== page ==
14. Size Does Matter: The Ecology of Organic Food

The push for organic food to supplant conventionally produced food (i.e., produced with pesticides, supplements and artificial fertilizers) has always been hampered by the claim that the organic production style couldn’t provide the volume of food needed to supply the US population. That claim was not really based in reality so much as a number of predictions about production costs, food costs, and backlash from invested corporations. With 100 million acres of prime US farmland being used to produce field corn, a crop that is diverted almost entirely to animal feed and ethanol production, space is certainly not the reason why we couldn’t begin to ramp up organic agriculture for actual food. Of greater concern is the problem with converting conventional farms to organic farms and the necessary wait of several years before certification of “organic” can be obtained.

Sales of organic food in the retail grocery chains is growing at a phenomenal rate and the food giants in the US have become active proponents of organic food. So much so, that they are literally investing their own money into supporting organic food companies in order to guarantee their supply lines. While this would seem to be a dream come true for environmentalists and healthy food choice advocates, the scaling up of organic food production is likely to carry with it a number of negatives. Admittedly, if organics move out of the niche market and into the main stream, prices will decrease some, options will diversify, and this will be very attractive to consumers. On the other hand, that food has to be produced and it’s the scale of production that should be of concern. Thus, although “organically grown” has always implied “environmentally friendly”, there is certainly reason to worry that the scaling up of organic farming will have a rather conventional-farming effect on our environment.

Growing food on a large scale necessitates changes to the landscape. The over-riding question needs to be whether it is possible to scale up production without losing the entire point behind growing organic food. That is, can we be good stewards of the soil, protect and enhance biodiversity, maintain genetic integrity of crops, and avoid unsustainable depletion of resources while producing huge quantities of food for humans? Certainly, this ideal is in opposition to conventional and commercial farming with its near total reliance on technological solutions in the form of synthetic pesticides and fertilizers being applied to vast acreages of a single crop. Can we produce food by working within the parameters of a biological system?

Organic farming is a return, in many ways, to traditional farming; it’s generally small-scale, multi-crop farming that relies on human labor, beneficial insects from the surrounding environment, and careful attention to soil quality and ecology. In recent years, as organic farming has shifted into a higher gear, techniques have emerged to help organic producers scale up using very modern methodologies, including specialized equipment, hothouses and aquaponics. While these approaches will help produce and market larger quantities of organic foods, the food will become less of a product of the farm ecosystem and more of a product of technology.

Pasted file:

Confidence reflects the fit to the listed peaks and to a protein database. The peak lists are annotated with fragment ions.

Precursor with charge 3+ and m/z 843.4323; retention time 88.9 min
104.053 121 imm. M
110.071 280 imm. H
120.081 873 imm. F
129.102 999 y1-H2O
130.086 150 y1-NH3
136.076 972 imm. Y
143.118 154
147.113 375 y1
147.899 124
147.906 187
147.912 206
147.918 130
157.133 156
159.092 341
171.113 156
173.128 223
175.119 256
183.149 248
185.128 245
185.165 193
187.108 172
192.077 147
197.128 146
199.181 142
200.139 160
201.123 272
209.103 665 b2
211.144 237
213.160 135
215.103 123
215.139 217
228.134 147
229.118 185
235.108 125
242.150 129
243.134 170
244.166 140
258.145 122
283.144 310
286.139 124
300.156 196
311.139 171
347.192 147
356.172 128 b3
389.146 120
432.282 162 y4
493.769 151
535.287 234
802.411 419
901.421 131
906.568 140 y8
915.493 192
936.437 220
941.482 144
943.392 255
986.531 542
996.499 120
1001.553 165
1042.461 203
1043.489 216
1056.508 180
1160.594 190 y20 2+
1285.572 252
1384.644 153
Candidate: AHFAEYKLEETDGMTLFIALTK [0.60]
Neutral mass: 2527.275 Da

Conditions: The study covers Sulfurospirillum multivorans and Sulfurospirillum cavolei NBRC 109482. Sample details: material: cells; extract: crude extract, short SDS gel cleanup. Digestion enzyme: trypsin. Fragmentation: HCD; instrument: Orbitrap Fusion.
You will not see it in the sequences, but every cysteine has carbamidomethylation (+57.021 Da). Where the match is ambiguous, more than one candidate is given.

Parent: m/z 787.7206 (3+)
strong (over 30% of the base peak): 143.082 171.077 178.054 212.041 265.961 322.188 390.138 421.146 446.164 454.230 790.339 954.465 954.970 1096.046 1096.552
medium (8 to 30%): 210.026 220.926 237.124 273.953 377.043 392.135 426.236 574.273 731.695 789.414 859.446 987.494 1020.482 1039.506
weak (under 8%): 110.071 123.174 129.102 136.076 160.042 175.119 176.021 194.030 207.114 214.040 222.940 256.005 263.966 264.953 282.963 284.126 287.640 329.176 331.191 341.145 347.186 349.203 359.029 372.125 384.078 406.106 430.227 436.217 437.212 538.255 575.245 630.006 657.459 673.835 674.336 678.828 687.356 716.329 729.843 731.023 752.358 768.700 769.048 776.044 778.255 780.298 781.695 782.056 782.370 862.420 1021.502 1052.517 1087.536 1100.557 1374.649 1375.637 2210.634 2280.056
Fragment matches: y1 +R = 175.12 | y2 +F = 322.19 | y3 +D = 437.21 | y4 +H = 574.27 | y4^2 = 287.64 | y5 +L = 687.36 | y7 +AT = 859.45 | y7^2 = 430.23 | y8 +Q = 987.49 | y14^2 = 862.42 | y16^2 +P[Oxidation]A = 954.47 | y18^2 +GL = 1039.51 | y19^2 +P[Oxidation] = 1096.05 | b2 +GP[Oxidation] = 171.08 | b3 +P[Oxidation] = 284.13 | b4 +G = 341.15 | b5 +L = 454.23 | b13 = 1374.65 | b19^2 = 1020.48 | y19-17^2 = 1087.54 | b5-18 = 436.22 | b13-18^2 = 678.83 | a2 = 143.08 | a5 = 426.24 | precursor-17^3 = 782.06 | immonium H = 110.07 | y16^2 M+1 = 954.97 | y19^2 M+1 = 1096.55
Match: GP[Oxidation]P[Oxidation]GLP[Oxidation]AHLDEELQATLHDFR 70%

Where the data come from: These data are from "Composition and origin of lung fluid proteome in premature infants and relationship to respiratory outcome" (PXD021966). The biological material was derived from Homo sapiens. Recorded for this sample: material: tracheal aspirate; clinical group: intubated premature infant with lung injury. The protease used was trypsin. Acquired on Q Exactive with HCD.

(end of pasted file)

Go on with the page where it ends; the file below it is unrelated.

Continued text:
In addition to the environmental consequences of large-scale farming, there is certainly another important reason to be cautious. One major attraction of organically produced food is the taste. Consider the fruit we call a tomato. Most of us will readily agree that nothing quite compares to a garden-fresh tomato and certainly nothing currently available at the grocery store comes close. The reasons for the complete lack of character of the hothouse tomatoes adorning the shelves of the produce section of the grocery store are several, but they should serve as a warning to the major food chains attempting to too-rapidly scale up their organic farming sales.

Making a tomato requires time. A tomato is the interaction between a plant and the environment and that interaction has been fine-tuned for millennia. The garden-fresh tomato is a creation not just of the plant, but also of the environment interacting with the plant. The environment stimulates the plant both positively and negatively and the plant responds to the environment in both genetic and physiological ways. The tomato is part of the genetic response, but the flavors of the tomato are a complex combination of many different responses to many different stimuli.

A high-quality tomato, one that elicits such intense pleasure when eaten, is the product of a high-quality environment. Such a tomato cannot be produced in a system that attempts to maximize and speed production for the sake of quantity, one that diminishes the importance of the surrounding environment, or one that does not allow for the complete expression of the tomato genome. Otherwise, the result is what we now encounter in all conventional produce departments- bland, pink, texture-less pretenders that do not contain the same beneficial nutrients and qualities of the real thing, and that can never generate the rapturous response typical of their garden-fresh cousins.

So, can organic food production match the scale of conventional food production without losing its philosophical foundation? It’s very possible and highly desirable, but moving in that direction at a high rate of speed will not be conducive to achieving that outcome.